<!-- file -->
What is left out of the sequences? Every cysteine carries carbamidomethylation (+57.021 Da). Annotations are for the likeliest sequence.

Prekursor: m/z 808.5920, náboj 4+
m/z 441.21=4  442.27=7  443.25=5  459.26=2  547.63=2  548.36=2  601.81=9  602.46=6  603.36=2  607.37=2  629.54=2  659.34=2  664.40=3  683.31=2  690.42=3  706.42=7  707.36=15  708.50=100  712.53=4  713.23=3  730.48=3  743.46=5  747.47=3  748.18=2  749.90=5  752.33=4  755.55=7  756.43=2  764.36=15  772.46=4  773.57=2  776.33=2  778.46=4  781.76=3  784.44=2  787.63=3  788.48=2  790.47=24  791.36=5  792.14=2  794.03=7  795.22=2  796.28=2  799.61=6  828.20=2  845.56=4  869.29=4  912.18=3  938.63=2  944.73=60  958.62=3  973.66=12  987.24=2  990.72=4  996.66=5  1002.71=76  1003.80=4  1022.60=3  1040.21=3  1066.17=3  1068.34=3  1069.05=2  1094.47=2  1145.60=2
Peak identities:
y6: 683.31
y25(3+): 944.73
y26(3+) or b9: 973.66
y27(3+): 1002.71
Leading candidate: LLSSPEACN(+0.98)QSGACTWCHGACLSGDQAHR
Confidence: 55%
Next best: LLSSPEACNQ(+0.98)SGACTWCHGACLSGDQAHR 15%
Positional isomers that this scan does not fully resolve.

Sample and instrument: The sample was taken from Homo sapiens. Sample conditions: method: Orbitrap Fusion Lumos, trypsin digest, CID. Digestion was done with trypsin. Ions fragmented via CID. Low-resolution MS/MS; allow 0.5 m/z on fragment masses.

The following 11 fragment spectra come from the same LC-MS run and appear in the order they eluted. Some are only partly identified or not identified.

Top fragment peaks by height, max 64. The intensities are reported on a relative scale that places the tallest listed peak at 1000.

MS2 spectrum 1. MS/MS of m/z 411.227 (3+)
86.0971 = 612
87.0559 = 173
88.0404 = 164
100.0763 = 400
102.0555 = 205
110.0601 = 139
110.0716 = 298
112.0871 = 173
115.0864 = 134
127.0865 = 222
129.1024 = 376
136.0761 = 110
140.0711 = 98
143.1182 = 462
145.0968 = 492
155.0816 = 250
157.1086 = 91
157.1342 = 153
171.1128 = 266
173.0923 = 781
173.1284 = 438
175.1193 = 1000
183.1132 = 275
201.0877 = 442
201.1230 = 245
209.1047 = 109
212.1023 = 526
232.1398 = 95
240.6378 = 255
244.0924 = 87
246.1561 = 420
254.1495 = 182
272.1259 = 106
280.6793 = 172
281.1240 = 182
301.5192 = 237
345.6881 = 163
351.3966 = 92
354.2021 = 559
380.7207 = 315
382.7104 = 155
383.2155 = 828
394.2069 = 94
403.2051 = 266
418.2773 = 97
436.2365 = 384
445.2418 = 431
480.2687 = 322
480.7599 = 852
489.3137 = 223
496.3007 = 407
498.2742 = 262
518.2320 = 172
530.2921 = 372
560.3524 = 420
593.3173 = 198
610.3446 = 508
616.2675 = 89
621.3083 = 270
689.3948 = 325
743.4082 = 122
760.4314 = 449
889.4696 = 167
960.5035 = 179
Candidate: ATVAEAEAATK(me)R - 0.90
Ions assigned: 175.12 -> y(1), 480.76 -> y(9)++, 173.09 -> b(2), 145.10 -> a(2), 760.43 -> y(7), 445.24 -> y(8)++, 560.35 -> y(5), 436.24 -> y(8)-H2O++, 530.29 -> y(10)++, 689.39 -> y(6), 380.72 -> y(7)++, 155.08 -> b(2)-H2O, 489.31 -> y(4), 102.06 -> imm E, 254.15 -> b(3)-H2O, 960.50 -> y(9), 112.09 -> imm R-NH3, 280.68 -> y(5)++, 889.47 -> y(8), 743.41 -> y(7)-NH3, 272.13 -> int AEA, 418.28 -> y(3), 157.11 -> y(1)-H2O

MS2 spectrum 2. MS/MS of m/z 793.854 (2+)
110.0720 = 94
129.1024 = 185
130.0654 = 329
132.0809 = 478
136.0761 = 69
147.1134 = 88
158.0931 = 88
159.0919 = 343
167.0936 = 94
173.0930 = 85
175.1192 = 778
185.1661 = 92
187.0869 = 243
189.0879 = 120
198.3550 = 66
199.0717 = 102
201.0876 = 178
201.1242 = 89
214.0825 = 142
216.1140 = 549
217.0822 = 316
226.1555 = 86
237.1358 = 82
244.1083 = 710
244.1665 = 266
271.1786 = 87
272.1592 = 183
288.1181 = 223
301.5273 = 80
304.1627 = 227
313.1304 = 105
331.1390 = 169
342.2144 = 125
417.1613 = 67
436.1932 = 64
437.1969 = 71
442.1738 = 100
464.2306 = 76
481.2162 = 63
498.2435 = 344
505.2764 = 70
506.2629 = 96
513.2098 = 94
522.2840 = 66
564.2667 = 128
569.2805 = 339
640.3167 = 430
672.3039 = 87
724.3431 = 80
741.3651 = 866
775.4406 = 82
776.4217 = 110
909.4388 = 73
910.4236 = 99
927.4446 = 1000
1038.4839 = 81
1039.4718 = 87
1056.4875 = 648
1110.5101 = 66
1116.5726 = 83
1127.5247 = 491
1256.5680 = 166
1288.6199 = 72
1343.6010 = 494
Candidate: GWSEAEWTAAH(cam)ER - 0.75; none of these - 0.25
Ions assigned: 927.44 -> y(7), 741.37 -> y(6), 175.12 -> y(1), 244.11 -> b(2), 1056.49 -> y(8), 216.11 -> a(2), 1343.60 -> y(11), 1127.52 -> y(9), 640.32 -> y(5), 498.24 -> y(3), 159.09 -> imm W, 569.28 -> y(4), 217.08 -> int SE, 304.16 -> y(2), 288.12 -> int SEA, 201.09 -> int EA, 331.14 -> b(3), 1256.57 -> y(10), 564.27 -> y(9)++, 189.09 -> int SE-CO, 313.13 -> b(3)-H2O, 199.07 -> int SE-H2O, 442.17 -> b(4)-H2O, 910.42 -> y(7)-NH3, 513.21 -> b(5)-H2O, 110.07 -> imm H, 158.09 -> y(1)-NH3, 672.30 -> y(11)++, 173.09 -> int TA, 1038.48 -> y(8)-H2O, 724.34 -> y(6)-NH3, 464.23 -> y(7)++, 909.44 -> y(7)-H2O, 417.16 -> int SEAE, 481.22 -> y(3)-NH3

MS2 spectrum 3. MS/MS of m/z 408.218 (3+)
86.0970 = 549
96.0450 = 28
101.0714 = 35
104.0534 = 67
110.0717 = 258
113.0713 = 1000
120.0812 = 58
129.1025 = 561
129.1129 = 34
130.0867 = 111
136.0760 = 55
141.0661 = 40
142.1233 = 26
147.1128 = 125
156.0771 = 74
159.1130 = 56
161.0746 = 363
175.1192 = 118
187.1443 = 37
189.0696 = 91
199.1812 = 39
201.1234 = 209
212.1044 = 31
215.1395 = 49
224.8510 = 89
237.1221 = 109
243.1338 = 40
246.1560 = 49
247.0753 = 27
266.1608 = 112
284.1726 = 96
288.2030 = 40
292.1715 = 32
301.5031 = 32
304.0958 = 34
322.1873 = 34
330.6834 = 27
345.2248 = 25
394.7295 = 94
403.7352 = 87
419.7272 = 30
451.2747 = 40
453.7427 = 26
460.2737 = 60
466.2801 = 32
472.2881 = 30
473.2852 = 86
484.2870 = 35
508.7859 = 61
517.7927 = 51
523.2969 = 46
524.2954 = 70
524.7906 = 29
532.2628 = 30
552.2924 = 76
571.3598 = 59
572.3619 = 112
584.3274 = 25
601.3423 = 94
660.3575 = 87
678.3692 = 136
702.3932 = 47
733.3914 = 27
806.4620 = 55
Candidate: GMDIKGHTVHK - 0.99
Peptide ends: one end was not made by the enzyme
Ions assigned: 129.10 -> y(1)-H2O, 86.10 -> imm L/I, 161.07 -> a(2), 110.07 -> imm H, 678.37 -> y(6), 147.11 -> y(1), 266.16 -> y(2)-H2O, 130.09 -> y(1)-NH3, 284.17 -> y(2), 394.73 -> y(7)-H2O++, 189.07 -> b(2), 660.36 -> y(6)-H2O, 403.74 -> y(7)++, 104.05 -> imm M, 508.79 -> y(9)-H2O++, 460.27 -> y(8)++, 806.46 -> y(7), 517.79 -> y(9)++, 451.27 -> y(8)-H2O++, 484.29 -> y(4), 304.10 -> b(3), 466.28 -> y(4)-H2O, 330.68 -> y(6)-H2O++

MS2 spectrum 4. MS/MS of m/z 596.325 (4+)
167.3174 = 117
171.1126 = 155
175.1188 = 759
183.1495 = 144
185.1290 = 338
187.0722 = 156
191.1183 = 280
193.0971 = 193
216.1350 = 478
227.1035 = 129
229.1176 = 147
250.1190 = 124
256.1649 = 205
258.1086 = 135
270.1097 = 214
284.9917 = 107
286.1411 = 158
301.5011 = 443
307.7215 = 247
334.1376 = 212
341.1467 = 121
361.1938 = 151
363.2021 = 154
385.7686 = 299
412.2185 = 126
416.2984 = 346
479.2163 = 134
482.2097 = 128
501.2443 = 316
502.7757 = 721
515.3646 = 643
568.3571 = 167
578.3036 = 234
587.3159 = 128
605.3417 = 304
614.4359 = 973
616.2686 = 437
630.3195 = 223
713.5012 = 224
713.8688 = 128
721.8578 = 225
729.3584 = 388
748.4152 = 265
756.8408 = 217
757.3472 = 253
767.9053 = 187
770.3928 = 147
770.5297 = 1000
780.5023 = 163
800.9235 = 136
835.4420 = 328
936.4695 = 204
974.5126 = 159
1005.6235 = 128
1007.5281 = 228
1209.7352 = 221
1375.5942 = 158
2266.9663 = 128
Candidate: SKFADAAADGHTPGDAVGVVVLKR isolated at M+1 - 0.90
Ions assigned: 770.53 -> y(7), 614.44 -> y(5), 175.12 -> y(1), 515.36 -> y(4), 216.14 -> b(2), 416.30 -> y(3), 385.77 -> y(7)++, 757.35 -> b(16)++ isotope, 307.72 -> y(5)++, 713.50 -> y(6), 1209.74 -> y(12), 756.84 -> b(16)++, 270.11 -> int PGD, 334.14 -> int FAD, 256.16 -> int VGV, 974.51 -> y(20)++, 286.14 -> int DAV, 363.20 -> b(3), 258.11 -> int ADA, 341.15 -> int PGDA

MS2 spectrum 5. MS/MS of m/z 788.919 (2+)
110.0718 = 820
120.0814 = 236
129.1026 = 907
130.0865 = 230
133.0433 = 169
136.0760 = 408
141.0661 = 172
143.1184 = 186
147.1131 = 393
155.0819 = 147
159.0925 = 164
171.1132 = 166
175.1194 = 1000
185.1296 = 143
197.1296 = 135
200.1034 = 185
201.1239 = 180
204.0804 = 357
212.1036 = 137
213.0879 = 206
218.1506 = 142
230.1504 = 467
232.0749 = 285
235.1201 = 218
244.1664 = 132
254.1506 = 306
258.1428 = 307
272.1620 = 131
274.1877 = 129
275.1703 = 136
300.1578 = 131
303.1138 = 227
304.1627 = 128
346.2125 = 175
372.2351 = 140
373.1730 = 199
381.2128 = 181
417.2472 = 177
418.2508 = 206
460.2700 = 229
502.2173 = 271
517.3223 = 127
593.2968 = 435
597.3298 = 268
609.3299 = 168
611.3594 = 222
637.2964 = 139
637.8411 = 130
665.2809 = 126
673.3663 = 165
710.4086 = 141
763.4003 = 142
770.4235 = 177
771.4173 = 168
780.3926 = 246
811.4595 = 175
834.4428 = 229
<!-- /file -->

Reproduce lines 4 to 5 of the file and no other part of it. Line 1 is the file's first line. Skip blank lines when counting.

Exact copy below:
Peak identities:
y6: 683.31